Advertisement

Behavior Model for Assessing Decline in Executive Function During Aging and Neurodegenerative Diseases

  • Brittney Yegla
  • Thomas C. Foster
  • Ashok KumarEmail author
Protocol
Part of the Methods in Molecular Biology book series (MIMB, volume 2011)

Abstract

Executive dysfunction is a characteristic of several psychiatric and neurodegenerative diseases. Interestingly, executive function, which is mediated by the prefrontal cortex (PFC), commonly declines during aging. The attentional set-shifting task (AST) is commonly and extensively used to assess executive function in rodents, primates, and humans. When properly employed, this task can behaviorally assess attention, response inhibition, and cognitive flexibility. The following section uses research on age-related decline in executive function to demonstrate the methods employed and highlight areas that can confound a study if not employed properly.

Key words

Executive function Attention Cognitive flexibility Prefrontal cortex Attentional set-shifting task Aging Neurodegenerative diseases 

Notes

Acknowledgments

Supported by National Institute of Aging grants R37AG036800, R01049711, R01052258, and R01037984 and the Evelyn F. McKnight Brain Research Foundation.

References

  1. 1.
    Downes JJ, Roberts AC, Sahakian BJ, Evenden JL, Morris RG, Robbins TW (1989) Impaired extra-dimensional shift performance in medicated and unmedicated Parkinson’s disease: evidence for a specific attentional dysfunction. Neuropsychologia 27:1329–1343CrossRefGoogle Scholar
  2. 2.
    Owen AM, Roberts AC, Polkey CE, Sahakian BJ, Robbins TW (1991) Extra-dimensional versus intra-dimensional set shifting performance following frontal lobe excisions, temporal lobe excisions or amygdalo-hippocampectomy in man. Neuropsychologia 29:993–1006CrossRefGoogle Scholar
  3. 3.
    Roberts AC, De Salvia MA, Wilkinson LS, Collins P, Muir JL, Everitt BJ, Robbins TW (1994) 6-Hydroxydopamine lesions of the prefrontal cortex in monkeys enhance performance on an analog of the Wisconsin Card Sort Test: possible interactions with subcortical dopamine. J Neurosci 14:2531–2544CrossRefGoogle Scholar
  4. 4.
    Dias R, Robbins TW, Roberts AC (1996) Primate analogue of the Wisconsin Card Sorting Test: effects of excitotoxic lesions of the prefrontal cortex in the marmoset. Behav Neurosci 110:872–886CrossRefGoogle Scholar
  5. 5.
    Barense MD, Fox MT, Baxter MG (2002) Aged rats are impaired on an attentional set-shifting task sensitive to medial frontal cortex damage in young rats. Learn Mem 9:191–201CrossRefGoogle Scholar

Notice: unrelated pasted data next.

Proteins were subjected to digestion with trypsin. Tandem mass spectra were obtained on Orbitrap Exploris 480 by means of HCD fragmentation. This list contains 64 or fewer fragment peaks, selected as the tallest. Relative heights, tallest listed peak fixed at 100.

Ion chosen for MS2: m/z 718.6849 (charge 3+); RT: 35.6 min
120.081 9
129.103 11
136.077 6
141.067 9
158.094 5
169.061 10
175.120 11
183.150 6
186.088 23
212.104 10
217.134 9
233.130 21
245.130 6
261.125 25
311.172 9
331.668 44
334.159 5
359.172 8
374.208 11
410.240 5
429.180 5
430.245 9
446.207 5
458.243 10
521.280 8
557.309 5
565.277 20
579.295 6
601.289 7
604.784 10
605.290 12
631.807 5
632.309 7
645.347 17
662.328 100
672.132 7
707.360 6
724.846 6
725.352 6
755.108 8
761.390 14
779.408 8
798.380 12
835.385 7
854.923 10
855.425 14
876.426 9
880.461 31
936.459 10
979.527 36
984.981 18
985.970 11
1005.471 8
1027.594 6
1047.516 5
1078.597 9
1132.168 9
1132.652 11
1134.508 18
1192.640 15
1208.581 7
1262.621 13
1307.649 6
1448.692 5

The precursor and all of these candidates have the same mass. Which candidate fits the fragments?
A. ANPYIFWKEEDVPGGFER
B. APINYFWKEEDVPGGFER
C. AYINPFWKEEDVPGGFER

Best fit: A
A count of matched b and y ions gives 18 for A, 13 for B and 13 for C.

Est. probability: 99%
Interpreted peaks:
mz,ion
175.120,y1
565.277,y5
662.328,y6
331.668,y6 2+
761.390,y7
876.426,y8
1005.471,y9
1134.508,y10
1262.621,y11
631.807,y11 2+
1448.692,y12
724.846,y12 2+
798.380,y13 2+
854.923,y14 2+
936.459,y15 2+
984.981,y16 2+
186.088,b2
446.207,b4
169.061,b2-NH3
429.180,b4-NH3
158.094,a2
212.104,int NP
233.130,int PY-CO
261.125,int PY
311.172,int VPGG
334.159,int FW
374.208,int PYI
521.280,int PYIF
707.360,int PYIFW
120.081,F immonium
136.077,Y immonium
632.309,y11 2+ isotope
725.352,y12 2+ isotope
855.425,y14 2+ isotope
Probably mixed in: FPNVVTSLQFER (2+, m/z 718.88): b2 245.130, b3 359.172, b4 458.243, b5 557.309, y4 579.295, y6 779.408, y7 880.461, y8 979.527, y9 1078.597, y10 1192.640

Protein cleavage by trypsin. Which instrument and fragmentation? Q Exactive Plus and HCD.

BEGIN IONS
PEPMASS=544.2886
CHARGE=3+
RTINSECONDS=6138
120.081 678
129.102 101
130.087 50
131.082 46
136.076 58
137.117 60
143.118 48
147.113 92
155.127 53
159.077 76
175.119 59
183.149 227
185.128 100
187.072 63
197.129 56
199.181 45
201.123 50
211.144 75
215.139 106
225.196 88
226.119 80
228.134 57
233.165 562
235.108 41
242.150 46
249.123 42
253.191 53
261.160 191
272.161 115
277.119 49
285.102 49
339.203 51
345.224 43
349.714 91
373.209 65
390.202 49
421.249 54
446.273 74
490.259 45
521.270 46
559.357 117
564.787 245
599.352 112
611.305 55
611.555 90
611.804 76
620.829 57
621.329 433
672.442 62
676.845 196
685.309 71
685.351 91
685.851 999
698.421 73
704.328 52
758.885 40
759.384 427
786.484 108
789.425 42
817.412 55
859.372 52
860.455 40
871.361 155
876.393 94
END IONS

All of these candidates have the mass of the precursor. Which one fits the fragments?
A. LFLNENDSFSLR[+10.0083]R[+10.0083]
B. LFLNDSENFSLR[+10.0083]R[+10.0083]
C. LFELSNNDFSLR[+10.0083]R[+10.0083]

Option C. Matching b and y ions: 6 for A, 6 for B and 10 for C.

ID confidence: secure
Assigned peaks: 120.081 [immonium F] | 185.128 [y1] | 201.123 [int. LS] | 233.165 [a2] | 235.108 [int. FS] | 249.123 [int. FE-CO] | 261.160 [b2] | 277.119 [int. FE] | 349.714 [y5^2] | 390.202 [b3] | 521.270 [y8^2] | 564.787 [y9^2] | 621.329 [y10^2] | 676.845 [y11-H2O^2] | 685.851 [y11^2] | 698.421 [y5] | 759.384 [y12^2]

6. 6.
    Floresco SB, Block AE, Tse MT (2008) Inactivation of the medial prefrontal cortex of the rat impairs strategy set-shifting, but not reversal learning, using a novel, automated procedure. Behav Brain Res 190:85–96CrossRefGoogle Scholar
  7. 7.
    Brown VJ, Tait DS (2016) Attentional set-shifting across species. Curr Top Behav Neurosci 28:363–395CrossRefGoogle Scholar
  8. 8.
    McAlonan K, Brown VJ (2003) Orbital prefrontal cortex mediates reversal learning and not attentional set shifting in the rat. Behav Brain Res 146:97–103CrossRefGoogle Scholar
  9. 9.
    Block AE, Dhanji H, Thompson-Tardif SF, Floresco SB (2007) Thalamic-prefrontal cortical-ventral striatal circuitry mediates dissociable components of strategy set shifting. Cereb Cortex 17:1625–1636CrossRefGoogle Scholar
  10. 10.
    Ghods-Sharifi S, Haluk DM, Floresco SB (2008) Differential effects of inactivation of the orbitofrontal cortex on strategy set-shifting and reversal learning. Neurobiol Learn Mem 89:567–573CrossRefGoogle Scholar
  11. 11.
    Newman LA, McGaughy J (2011) Attentional effects of lesions to the anterior cingulate cortex: how prior reinforcement influences distractibility. Behav Neurosci 125:360–371CrossRefGoogle Scholar
  12. 12.
    Chase EA, Tait DS, Brown VJ (2012) Lesions of the orbital prefrontal cortex impair the formation of attentional set in rats. Eur J Neurosci 36:2368–2375CrossRefGoogle Scholar
  13. 13.
    Lindgren HS, Wickens R, Tait DS, Brown VJ, Dunnett SB (2013) Lesions of the dorsomedial striatum impair formation of attentional set in rats. Neuropharmacology 71:148–153CrossRefGoogle Scholar